Chatter: Brazil is still protesting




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Brazil's protests are about far more than a bus fare. Which is why it should come as no surprise that authorities' decision to reverse planned price hikes in Sao Paulo and Rio de Janiero hasn't cleared protesters from the streets.

Some came out in celebration; others decried the police violence, corruption, poor public services and government misspending that has prompted hundreds of thousands of people to join Brazil's biggest mass movement in years. They're just some of the red flags signalling that next year's World Cup, the biggest event on the soccer calendar, might not go smoothly. Here are five signs Brazil isn't ready to play host.


Singapore smog. Residents of Singapore, no, it's not your eyes: you really are seeing the city-state through a thick, grimy haze. Air pollution has soared to its highest-ever level, and could remain that way for weeks.

The unprecedented smog has been blamed on illegal forest fires in nearby Indonesia, to the Indonesian government's offense. Officials from the two neighbors have called an emergency meeting to discuss their response; meanwhile, Singaporeans who value their lungs have been warned not to go outdoors.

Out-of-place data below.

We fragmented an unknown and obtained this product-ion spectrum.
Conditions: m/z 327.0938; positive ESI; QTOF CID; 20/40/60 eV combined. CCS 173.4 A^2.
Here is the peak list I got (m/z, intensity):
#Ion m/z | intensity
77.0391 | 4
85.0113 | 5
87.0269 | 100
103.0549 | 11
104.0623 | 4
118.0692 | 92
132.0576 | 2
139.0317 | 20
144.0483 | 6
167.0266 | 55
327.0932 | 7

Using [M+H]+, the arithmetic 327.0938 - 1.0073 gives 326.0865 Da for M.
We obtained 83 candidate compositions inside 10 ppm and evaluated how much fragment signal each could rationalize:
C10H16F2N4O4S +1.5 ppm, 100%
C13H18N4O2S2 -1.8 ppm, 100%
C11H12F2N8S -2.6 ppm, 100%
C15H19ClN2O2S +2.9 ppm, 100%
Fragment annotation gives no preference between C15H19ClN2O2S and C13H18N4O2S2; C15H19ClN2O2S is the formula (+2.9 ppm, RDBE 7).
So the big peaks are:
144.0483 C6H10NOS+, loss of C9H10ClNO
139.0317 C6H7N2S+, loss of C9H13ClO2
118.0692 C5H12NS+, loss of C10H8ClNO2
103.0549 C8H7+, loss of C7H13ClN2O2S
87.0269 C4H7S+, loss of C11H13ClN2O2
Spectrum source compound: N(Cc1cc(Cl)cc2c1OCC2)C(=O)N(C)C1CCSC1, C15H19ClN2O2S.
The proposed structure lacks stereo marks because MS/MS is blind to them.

Monks on a plane. Not just any plane, and not just any monks: this is a luxury private jet, and its passengers are Rayban-wearing, Louis Vuitton-toting Buddhist monks. 

The incongruous sight was captured in a video that's currently captivating Thailand, where Buddhism reigns supreme. The clip has scandalized those who expect modern monks, as traditional teachings demand, to forsake all worldly pleasures. But more and more monks, it seems, can't resist 21st-century temptations.

RIP, James Gandolfini. Tony Soprano, as millions of TV fans knew him, has died of a suspected heart attack while on holiday in Italy. He was 51.

Inseparable for most from The Sopranos' tortured patriarch, Gandolfini also won acclaim for his many movie and theater roles. HBO, which gave him his most famous character, paid tribute to "a special man, a great talent, but more importantly a gentle and loving person."


When consonants attack. Wales takes its notoriously vowel-shy place names very, very seriously, even if the rest of us can't. So seriously, in fact, that one Welsh village is preparing to vote in hope of settling a years-old debate: is it Llansantffraid or Llansanffraid?

The town's name was altered from the former to the latter in 2008 by local councillors who fancied themselves authorities on its long-forgotten etymology. Local people disagreed, and some unpleasantness – defacing of roadsigns, etc. – followed. Authorities hope a referendum will quell the controversy once and for all. Listen to the two versions pronounced here and we're sure you'll agree: one little "t" makes all the difference.